According to Darlene Lancer author of Codependency for Dummies, says a relationship can be a lonely place, and that can be confusing because we're not alone; we may even spend a lot of time with our partner. We may not recognize the signs of emotional abandonment. We may be unhappy, but can’t put our finger on what it is. People tend to think of abandonment as something physical, like neglect. A loss of physical closeness due to death, divorce, or illness can be felt as an emotional abandonment as well. But emotional abandonment has nothing to do with proximity: It can happen when the other person is lying right beside us, when we can’t connect, or when our emotional needs aren’t being met in our relationship. Studies show that as high as 40 percent of marrieds complain of feeling lonely sometimes or often.
In my own journey of healing from the abandonment wound I learned that abandonment trauma occurs when an individual experiences a significant loss or rejection, either physically or emotionally. This can happen through the loss of a loved one, neglect, parental separation, or emotional unavailability. The effects of abandonment trauma can include:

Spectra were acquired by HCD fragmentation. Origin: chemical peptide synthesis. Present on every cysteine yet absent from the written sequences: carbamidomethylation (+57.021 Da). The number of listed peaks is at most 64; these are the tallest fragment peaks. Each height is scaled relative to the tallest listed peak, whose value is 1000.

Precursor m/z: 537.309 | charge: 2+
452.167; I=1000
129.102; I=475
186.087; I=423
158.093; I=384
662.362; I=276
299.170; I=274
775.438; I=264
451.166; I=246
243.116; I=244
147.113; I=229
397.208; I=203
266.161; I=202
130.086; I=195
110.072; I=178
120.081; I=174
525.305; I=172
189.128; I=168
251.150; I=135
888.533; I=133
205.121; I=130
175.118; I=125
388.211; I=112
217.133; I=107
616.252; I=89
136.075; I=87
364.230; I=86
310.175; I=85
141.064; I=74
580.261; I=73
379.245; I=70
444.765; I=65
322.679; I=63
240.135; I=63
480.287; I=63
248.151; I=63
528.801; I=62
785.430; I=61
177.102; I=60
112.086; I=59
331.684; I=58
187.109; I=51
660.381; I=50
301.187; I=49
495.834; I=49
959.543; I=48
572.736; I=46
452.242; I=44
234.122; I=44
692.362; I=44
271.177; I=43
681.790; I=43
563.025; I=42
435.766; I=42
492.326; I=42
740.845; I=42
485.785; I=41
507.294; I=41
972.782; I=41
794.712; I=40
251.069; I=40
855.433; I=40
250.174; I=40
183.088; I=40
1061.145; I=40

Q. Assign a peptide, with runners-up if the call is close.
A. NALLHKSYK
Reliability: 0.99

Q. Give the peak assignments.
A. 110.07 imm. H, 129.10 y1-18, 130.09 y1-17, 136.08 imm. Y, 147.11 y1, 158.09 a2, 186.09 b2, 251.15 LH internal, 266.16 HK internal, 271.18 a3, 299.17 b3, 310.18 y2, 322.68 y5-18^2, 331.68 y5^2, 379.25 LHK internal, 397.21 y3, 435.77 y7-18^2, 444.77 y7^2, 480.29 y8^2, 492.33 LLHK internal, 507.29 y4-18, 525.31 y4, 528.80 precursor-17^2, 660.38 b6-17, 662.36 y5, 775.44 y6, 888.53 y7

1. Attachment Issues: Abandonment can lead to insecure attachment styles, making it difficult to form and maintain healthy relationships in adulthood.
2. Fear of Rejection: Individuals who have experienced abandonment may develop a fear of rejection, making it challenging to trust and connect with others.
3. Emotional Instability: Abandonment trauma can cause intense emotional ups and downs, feelings of emptiness, and difficulty managing emotions effectively.
4. Low Self-Esteem: The experience of abandonment can negatively impact self-worth and self-esteem, leading to self-doubt and a lack of self-belief.
5. Difficulty Trusting Others: Individuals with abandonment trauma may struggle to trust others, fearing they will be abandoned or rejected once again.
Darlene Lancer explains, that often we aren’t aware of our emotional needs; we just feel that something’s missing. We may feel needy, insecure, or lonely. It's important to distinguish social and emotional loneliness. Despite our social life, we can still miss emotional closeness with a significant other. We have many emotional needs in intimate relationships, the intensity of which will vary with our attachment style. Here are some of our emotional needs: